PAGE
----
Chemotherapy‐induced diarrhoea (CID) is a frequent chemotherapy adverse event in dogs. Yet, there is currently no consensus regarding its management. Smectite is a natural medical clay, widely used in the treatment of acute diarrhoea in humans. The objectives of this study were to assess the efficacy of smectite in the management of CID in dogs, and to collect epidemiological data on CID. For each episode of diarrhoea, dogs were randomized into two management groups: Smectite group, receiving smectite at 0.5 g/kg PO per day divided in two to three doses initiated at the start of CID; control group, without initial medication. In both groups, rescue metronidazole was prescribed if CID progressed or was not improved within 48 hours. Sixty dogs were recruited and received 426 chemotherapy administrations between June 2017 and March 2019. The incidence rate of CID was 110/426 (25.8%, 95% CI: 21.7%‐30.2%), and significantly differed between the chemotherapeutic drugs administered (P < .001). Metronidazole was administered in 5/54 events (9.3%, 95% CI: 3.1%‐20.3%) in the smectite group and in 40/56 events (71.4%, 95% CI: 57.5%‐82.3%) in the control group (P < .001). The time to resolution of diarrhoea was shorter (P < .001) in the smectite group (median: 19.5 hours, interquartile range [IQR]: 13.5‐32 hours) compared with the control group (median: 53 hours, IQR: 31.5‐113.5 hours). The results of this study support the administration of smectite in the first‐line management of CID in dogs.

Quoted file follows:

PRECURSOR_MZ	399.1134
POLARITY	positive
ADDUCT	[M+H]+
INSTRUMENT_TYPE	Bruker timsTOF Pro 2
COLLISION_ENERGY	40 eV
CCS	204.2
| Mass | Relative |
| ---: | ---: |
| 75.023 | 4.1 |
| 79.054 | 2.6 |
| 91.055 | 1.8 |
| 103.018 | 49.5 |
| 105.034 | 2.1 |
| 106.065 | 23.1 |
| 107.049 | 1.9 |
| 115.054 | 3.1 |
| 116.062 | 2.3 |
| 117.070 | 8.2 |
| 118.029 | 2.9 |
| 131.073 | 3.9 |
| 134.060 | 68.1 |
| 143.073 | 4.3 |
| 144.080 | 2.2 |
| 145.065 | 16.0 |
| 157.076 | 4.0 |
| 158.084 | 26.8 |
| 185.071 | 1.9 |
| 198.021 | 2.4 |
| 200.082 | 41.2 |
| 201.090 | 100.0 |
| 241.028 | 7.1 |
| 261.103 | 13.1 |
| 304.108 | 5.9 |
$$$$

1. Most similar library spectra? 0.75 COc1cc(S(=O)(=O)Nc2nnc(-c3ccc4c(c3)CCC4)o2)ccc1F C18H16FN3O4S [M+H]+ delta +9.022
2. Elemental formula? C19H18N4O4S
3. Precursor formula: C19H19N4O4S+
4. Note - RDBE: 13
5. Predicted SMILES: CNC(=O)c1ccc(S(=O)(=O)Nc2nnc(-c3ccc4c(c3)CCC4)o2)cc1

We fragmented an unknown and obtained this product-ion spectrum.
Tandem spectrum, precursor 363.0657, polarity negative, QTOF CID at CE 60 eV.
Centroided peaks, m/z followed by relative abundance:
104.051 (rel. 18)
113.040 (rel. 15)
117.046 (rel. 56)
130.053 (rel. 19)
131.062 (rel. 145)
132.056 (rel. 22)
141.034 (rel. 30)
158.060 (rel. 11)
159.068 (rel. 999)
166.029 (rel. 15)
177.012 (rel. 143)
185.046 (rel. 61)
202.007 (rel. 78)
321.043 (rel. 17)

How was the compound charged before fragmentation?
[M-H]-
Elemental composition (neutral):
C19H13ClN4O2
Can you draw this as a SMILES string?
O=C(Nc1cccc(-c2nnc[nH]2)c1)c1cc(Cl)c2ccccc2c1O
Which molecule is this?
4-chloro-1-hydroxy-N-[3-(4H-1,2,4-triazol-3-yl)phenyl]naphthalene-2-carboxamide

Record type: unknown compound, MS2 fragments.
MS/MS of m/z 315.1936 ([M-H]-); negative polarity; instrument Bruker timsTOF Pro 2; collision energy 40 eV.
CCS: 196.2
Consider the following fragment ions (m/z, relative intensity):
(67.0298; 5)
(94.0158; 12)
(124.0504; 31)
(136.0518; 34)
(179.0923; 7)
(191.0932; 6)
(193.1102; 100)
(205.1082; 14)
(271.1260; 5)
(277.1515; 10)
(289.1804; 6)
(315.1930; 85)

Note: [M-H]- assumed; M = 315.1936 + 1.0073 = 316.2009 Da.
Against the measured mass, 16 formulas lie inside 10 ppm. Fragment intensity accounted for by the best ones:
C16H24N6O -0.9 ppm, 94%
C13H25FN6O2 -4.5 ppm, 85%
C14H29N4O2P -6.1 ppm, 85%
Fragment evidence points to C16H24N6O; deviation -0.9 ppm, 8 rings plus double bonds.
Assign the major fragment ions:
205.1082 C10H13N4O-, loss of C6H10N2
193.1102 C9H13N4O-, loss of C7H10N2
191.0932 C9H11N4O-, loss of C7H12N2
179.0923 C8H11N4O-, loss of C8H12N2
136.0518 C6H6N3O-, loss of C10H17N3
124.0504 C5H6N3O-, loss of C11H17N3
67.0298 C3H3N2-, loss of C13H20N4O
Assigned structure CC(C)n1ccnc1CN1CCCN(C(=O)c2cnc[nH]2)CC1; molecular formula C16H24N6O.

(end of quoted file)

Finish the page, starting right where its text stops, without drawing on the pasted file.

- antineoplastic agents
- calcium aluminosilicate